What the UN does through its sustainability goals is to help countries measure their progress towards the important things that will make the world more sustainable - to carry on for a long period of time.
 
worlds largest lesson
You can read more about goal 4 in some materials called The World's Largest Lesson that the UN has produced.  

EXPLORE: WHO IS SUSTAINABLE?

Here are some mini case studies of businesses who have committed to sustainability.
 
Why not investigate each of these and see how far you think they have committed to sustainability and how they are doing it. 
E

E.ON

E.ON, who are an energy company say:

"We consider the impact of everything we do. We work continually to minimize our impact on the climate and environment."

Learn more about E.ON and sustainability. 

ernst-and-young logo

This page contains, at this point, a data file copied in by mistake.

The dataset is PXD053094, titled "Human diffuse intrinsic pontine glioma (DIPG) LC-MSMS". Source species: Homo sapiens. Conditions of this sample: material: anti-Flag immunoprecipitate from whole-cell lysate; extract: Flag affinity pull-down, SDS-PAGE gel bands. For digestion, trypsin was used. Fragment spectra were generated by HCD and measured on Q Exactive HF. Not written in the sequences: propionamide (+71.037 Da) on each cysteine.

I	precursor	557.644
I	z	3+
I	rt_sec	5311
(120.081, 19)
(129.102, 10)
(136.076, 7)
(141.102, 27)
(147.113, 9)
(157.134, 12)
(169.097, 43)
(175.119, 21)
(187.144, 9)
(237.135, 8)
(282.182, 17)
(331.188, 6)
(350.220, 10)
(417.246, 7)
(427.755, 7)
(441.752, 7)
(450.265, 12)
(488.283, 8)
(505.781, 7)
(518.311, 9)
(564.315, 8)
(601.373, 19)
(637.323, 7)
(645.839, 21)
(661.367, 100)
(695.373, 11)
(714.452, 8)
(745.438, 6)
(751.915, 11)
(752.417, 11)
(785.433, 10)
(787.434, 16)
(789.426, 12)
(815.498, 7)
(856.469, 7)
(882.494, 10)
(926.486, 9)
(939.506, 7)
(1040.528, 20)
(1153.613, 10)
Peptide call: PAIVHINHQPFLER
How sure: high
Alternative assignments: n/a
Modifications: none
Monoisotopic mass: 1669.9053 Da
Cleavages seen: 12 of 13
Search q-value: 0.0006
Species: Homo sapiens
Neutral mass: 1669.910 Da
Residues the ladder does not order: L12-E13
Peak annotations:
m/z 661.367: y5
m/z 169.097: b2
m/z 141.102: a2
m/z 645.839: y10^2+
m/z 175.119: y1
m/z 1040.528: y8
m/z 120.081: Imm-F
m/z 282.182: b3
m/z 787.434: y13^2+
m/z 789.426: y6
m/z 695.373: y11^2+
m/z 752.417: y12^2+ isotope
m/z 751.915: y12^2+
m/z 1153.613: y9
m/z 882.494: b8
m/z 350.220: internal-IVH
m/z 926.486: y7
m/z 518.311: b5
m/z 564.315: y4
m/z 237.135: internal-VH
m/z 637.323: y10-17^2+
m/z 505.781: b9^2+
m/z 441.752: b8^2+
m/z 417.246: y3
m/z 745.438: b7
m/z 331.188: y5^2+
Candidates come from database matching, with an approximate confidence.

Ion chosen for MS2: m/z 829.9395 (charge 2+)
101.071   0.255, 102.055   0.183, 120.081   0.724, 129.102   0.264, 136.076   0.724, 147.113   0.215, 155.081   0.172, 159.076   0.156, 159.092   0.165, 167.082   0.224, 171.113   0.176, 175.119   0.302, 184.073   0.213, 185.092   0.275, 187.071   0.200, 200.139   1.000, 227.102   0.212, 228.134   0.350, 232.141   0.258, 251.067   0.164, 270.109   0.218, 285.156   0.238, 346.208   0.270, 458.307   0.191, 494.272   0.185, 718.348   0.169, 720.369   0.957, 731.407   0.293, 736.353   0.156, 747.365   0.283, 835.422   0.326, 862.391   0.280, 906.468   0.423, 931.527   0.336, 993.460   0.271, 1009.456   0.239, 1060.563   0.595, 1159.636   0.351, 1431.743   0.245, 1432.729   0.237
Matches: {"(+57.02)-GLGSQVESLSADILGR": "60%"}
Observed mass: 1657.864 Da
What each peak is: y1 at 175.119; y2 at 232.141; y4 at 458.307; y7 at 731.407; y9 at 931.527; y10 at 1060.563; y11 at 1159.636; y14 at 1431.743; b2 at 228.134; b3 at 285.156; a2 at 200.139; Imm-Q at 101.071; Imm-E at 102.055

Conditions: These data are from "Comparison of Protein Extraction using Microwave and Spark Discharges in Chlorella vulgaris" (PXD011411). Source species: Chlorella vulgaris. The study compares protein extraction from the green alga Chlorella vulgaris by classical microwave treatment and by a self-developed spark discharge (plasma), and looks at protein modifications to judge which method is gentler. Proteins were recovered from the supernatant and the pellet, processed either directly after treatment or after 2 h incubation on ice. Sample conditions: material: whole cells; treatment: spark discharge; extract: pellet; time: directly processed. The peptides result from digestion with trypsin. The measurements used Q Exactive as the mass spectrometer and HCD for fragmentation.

EY

EY are a consultancy company who advise their clients on how to be more sustainable. They say:

"Ignoring sustainability, environmental, health and safety (EHS) and climate change risks is no longer an option."

Learn more about how EY thinks about sustainability.

M&S logo

M&S

M&S is a British company who sell food, clothing and homeware, and who say:

"Food waste has a huge impact on the planet. That's why we're finding new ways to cut our waste and make sure all our surplus food ends up on a plate."

Learn more about M&S considers sustainability in its approach to food waste. 

Sustainable business plansLearn about sustainability with HaileyburyX and Sustainable X. Person working on business plan.

Cisco

CISCO are a technology company that was founded in 1984. One of their sustainability programmes is Takeback and Reuse that lets customers return old equipment. They say: 

"Cisco enables customers to return, at no cost, 100 percent of their end-of-life equipment."

Learn about Cisco's Product Takeback and Reuse programme.

EXPLORE: WHO DO YOU THINK IS A SUSTAINABLE BUSINESS?